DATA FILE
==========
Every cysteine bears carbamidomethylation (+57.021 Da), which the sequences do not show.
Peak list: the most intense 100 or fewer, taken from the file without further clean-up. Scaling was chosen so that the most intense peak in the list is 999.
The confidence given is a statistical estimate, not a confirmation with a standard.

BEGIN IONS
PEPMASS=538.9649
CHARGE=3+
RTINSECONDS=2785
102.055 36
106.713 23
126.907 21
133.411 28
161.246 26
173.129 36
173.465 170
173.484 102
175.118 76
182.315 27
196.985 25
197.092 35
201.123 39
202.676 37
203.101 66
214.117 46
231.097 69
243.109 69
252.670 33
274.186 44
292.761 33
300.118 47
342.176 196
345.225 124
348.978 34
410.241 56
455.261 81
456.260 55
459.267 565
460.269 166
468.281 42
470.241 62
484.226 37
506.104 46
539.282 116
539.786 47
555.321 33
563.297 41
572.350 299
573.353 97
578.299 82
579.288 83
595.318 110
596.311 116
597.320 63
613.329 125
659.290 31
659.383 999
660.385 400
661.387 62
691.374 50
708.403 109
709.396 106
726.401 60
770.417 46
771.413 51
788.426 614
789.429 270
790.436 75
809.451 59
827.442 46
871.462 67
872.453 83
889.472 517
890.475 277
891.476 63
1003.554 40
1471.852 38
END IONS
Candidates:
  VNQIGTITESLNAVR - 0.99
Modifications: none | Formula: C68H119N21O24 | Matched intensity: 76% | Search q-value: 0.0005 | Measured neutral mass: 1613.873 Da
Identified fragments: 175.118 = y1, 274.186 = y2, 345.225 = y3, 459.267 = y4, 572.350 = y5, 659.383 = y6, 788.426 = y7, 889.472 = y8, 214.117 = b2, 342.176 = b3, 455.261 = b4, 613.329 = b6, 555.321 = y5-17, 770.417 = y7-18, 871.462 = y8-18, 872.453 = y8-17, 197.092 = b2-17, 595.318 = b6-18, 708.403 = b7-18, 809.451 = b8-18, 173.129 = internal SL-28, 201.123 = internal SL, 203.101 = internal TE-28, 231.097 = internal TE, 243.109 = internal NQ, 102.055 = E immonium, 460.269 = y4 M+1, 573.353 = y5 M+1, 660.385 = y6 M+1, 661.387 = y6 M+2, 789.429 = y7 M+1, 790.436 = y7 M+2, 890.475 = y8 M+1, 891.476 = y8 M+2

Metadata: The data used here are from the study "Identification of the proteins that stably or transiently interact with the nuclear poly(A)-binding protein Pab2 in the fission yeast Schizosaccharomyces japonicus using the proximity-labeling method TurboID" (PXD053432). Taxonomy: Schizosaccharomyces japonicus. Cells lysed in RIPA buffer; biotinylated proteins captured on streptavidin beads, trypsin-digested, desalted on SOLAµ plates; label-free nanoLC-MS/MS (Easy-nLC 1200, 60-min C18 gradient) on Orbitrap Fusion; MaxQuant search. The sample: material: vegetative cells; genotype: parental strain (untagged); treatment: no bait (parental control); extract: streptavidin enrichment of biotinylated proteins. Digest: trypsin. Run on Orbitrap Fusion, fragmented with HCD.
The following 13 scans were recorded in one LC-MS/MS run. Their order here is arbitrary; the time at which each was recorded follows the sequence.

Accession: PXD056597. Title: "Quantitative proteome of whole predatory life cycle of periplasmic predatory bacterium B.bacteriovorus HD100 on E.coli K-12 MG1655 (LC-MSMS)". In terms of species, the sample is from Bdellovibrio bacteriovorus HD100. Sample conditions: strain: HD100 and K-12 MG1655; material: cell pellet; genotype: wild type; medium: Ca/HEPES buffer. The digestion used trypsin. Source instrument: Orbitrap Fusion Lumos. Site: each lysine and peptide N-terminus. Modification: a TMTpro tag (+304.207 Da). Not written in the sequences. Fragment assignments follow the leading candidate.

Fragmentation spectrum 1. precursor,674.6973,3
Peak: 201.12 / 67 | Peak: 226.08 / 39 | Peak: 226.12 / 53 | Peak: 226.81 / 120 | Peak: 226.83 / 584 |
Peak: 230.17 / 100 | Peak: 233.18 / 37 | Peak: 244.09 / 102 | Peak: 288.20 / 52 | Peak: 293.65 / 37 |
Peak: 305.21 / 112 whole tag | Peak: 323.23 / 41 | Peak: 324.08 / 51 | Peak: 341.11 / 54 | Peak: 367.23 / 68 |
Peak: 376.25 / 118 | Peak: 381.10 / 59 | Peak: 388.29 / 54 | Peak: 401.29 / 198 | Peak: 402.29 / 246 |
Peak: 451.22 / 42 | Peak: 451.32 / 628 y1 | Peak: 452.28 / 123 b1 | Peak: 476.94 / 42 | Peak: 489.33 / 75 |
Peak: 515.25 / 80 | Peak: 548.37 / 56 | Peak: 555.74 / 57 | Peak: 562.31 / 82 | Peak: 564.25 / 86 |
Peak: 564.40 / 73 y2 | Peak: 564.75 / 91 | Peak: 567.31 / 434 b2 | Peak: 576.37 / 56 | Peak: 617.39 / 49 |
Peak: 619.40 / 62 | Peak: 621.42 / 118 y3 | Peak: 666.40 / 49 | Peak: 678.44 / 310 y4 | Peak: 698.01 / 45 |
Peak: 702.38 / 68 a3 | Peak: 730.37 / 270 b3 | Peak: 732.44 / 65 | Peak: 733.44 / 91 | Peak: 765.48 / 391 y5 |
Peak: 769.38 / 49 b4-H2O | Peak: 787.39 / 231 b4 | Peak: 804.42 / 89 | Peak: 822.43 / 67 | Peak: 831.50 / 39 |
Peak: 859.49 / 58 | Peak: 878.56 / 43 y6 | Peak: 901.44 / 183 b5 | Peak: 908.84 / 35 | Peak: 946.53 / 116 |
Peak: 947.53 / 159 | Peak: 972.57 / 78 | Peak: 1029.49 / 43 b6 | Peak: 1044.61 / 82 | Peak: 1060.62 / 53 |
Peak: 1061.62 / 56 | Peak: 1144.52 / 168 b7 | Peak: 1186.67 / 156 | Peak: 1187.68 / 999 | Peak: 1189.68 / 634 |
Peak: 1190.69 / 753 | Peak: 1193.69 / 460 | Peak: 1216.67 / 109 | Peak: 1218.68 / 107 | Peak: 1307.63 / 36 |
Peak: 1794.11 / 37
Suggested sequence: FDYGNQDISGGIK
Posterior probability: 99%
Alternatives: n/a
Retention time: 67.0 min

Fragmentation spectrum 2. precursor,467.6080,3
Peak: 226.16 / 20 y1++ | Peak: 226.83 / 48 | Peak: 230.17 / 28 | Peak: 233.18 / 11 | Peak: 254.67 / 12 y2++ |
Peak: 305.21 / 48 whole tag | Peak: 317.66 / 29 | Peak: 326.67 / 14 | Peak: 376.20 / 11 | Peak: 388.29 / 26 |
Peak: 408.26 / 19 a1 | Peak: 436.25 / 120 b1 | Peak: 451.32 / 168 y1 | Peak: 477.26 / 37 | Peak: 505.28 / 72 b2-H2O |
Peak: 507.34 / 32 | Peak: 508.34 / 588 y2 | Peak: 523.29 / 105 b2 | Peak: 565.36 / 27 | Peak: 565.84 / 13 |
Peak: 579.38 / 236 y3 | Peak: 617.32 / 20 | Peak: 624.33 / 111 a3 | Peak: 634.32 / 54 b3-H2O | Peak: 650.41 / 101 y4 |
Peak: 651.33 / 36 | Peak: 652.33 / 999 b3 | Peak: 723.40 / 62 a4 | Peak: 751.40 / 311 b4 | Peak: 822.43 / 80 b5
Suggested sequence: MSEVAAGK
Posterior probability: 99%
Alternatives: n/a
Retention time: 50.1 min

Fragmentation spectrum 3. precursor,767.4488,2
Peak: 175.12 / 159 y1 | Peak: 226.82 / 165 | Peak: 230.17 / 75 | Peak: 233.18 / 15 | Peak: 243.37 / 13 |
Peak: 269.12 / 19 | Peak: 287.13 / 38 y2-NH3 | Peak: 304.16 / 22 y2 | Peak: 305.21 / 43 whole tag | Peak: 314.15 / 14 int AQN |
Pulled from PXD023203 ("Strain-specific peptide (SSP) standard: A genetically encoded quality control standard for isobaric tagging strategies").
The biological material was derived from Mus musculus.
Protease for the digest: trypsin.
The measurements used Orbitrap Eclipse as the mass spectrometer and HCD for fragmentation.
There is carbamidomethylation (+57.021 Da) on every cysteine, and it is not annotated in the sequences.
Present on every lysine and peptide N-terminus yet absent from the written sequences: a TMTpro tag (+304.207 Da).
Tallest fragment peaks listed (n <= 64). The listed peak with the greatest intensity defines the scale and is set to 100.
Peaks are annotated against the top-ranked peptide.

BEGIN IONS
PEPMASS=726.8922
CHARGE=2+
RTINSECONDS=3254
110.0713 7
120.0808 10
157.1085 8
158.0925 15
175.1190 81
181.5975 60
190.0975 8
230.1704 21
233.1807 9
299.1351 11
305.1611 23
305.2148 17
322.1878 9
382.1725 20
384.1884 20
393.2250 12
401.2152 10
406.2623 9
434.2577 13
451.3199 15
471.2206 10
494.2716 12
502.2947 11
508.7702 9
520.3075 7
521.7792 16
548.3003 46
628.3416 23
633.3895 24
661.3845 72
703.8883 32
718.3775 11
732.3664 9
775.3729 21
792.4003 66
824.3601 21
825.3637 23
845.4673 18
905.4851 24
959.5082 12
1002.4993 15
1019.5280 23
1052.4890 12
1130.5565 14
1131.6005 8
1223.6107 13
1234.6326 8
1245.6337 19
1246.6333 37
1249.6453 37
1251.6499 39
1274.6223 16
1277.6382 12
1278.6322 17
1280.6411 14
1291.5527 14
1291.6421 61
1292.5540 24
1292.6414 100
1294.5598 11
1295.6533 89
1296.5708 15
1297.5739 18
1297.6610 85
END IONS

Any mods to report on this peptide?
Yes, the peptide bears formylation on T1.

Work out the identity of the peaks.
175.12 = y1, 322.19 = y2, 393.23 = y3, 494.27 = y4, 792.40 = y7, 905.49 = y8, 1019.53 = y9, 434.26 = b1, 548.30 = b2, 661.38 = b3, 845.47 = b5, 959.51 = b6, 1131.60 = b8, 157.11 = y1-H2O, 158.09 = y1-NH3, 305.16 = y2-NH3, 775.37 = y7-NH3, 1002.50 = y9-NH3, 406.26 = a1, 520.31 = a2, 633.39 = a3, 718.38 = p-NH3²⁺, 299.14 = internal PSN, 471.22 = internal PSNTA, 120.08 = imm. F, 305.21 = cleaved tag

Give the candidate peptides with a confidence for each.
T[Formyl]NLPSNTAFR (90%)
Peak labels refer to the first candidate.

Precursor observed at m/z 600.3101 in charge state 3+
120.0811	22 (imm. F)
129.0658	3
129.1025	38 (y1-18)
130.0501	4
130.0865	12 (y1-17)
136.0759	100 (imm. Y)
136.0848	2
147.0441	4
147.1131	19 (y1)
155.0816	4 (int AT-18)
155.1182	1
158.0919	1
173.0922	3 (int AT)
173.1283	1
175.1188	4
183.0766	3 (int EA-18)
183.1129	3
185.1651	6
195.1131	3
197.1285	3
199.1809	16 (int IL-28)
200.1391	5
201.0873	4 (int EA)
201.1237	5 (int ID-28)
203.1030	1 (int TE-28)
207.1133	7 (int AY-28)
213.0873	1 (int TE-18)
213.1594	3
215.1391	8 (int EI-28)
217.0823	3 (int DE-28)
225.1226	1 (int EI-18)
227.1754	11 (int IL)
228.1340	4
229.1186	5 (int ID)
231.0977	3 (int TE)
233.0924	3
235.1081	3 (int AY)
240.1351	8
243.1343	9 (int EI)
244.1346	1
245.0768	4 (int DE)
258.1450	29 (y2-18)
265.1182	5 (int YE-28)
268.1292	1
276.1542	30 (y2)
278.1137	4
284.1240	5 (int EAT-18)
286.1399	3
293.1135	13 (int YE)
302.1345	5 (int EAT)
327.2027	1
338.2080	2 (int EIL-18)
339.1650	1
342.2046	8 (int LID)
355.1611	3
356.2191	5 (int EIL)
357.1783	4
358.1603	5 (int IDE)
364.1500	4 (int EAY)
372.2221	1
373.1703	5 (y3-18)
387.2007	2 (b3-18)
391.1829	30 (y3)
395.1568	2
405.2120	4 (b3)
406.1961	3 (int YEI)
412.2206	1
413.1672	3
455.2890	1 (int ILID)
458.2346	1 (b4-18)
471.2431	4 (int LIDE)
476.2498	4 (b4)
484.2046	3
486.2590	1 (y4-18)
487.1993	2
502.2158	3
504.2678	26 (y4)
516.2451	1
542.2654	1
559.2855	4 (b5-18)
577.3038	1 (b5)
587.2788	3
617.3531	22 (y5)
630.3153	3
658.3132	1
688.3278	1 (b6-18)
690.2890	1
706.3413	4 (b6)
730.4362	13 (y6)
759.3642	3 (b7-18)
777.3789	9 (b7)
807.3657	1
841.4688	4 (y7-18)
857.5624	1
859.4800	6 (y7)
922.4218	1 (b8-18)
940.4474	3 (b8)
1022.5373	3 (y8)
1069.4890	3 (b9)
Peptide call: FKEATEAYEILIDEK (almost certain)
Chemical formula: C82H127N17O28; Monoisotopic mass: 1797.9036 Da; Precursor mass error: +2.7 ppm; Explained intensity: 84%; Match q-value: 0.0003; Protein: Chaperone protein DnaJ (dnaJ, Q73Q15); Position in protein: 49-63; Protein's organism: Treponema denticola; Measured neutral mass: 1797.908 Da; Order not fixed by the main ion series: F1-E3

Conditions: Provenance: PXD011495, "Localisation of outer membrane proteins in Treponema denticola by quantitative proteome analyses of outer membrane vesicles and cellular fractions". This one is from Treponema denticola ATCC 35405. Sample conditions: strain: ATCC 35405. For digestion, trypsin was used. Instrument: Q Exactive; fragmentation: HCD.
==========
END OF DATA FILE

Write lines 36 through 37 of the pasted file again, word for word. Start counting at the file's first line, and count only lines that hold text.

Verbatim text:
459.267 565
460.269 166